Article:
Mary Lefkowitz

National Humanities Medal


"I wouldn't have liked living in ancient times-I couldn't have done the things I have done," says classical scholar Mary Lefkowitz. "But I think ancient women did more things than we imagine they did. They were appreciated when they did things well."

Lefkowitz has written three books on the role of women in ancient societies: Heroines and Hysterics, Women in Greek Myth, and Women's Life in Greece and Rome, which she coedited with Maureen B. Fant and which is considered the standard sourcebook in the field.

"Readers get a negative impression of women at first in ancient literature but when you look a bit harder you see they had an important role, behind the scenes and also sometimes upfront," says Lefkowitz. "Greek and Roman societies gave womenz—at least the elites did—a lot of influence. Words spoken by women were written by men but women did some writing as well—poetry and prose narratives, the most notable poet being Sappho. And women played an important role in the early church. "Also, the Egyptians wrote quite a lot about women in the Hellenic period."

Lefkowitz says she found her passion for the classics at age sixteen while visiting ancient Roman ruins in Britain, France, and Italy. "I got hooked," she recalls. As a high school student at the Brearley School in Manhattan, Lefkowitz studied Latin and Greek. "It was partly that the language was so interesting but also the idea of understanding your past, and coming into contact with the past of so long ago that was really exciting."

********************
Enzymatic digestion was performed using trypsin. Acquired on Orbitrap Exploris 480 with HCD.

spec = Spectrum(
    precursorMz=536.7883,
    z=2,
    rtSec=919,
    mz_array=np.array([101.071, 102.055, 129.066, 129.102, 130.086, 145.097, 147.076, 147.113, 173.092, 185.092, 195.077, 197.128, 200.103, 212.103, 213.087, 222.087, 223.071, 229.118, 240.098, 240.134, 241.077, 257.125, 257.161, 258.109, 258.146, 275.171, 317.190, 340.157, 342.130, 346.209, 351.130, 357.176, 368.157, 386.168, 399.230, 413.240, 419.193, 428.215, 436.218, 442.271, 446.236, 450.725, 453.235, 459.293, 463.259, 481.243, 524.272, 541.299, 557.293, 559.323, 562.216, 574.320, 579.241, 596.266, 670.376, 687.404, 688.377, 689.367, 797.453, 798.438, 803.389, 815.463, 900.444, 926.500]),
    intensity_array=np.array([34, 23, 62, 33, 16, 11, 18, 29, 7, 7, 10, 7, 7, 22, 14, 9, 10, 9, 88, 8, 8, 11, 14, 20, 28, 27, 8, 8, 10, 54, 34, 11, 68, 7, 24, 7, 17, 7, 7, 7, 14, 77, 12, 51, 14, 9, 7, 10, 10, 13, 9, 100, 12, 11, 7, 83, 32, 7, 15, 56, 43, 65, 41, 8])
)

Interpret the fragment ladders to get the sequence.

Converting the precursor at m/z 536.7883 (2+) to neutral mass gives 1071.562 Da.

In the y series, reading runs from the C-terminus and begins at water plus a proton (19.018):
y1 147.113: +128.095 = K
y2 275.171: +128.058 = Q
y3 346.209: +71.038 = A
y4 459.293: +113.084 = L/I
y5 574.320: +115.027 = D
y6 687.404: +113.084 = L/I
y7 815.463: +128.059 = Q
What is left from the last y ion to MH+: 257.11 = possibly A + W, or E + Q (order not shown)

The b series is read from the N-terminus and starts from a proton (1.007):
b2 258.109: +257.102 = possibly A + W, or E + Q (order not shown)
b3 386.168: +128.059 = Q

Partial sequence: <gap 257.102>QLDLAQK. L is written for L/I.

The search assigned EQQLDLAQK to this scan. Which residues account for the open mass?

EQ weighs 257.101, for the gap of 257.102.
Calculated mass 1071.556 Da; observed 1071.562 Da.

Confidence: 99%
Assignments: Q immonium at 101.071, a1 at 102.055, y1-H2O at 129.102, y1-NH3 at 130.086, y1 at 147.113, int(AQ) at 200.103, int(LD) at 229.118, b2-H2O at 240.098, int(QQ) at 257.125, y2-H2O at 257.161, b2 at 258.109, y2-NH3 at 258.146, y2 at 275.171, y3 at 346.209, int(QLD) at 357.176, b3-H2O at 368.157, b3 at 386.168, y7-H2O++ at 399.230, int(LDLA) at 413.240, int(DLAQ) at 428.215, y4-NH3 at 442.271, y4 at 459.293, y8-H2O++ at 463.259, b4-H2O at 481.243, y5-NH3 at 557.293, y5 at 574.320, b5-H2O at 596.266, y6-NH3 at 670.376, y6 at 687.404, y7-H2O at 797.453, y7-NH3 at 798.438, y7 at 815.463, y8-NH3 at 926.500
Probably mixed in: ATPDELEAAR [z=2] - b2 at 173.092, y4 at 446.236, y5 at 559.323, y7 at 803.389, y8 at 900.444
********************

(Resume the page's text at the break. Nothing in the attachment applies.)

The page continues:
Lefkowitz is the Andrew W. Mellon Professor in the Humanities, Emeritus at Wellesley College, where she received her degree in 1957 and taught for forty-five years. She received her PhD in classical philology at Radcliffe in 1961. Her most recent book,
Greek Gods, Human Lives, looks at the role of the gods in Greek myths.

"When we read epics such as The Iliad and The Odyssey, we tend to think more about the human beings in the story. We discount the gods' importance because we don't believe in them."

There is something to be learned from the gods, says Lefkowitz. The myths were fundamentally religious stories, she explains. With no definitive religious text, such as the Bible, it was these stories about the gods that explained the forces of nature to the ancients.

"To the ancient person the role of the gods was much more upfront," she says. "One has to look at the action not from the point of view of what the humans are doing but what the gods are doing."

Lefkowitz has been a leading defender of interpreting the history of ancient civilizations through traditional standards of historical evidence. Her controversial books,
Not Out of Africa and Black Athena Revisited, with coeditor Guy MacLean Rogers, examine the factual evidence for an Afrocentric approach to the origin of the ancient world and disputes its plausibility. She argues against the idea that Europeans stole from African culture.

"You can't steal a culture in the way you can steal a piano or a car," she said in a 2001 interview. "If I steal your car, you don't have it, but if I steal your culture, you still have your culture. The perfect example of that is Greece and Rome. The Romans adopted Greek culture. They thought it was better than their culture, and they simply adopted it and did their own thing with it. But, meanwhile, the Greeks still had their culture."


About the National Humanities Medal

The National Humanities Medal, inaugurated in 1997, honors individuals or groups whose work has deepened the nation's understanding of the humanities and broadened our citizens' engagement with history, literature, languages, philosophy, and other humanities subjects. Up to 12 medals can be awarded each year.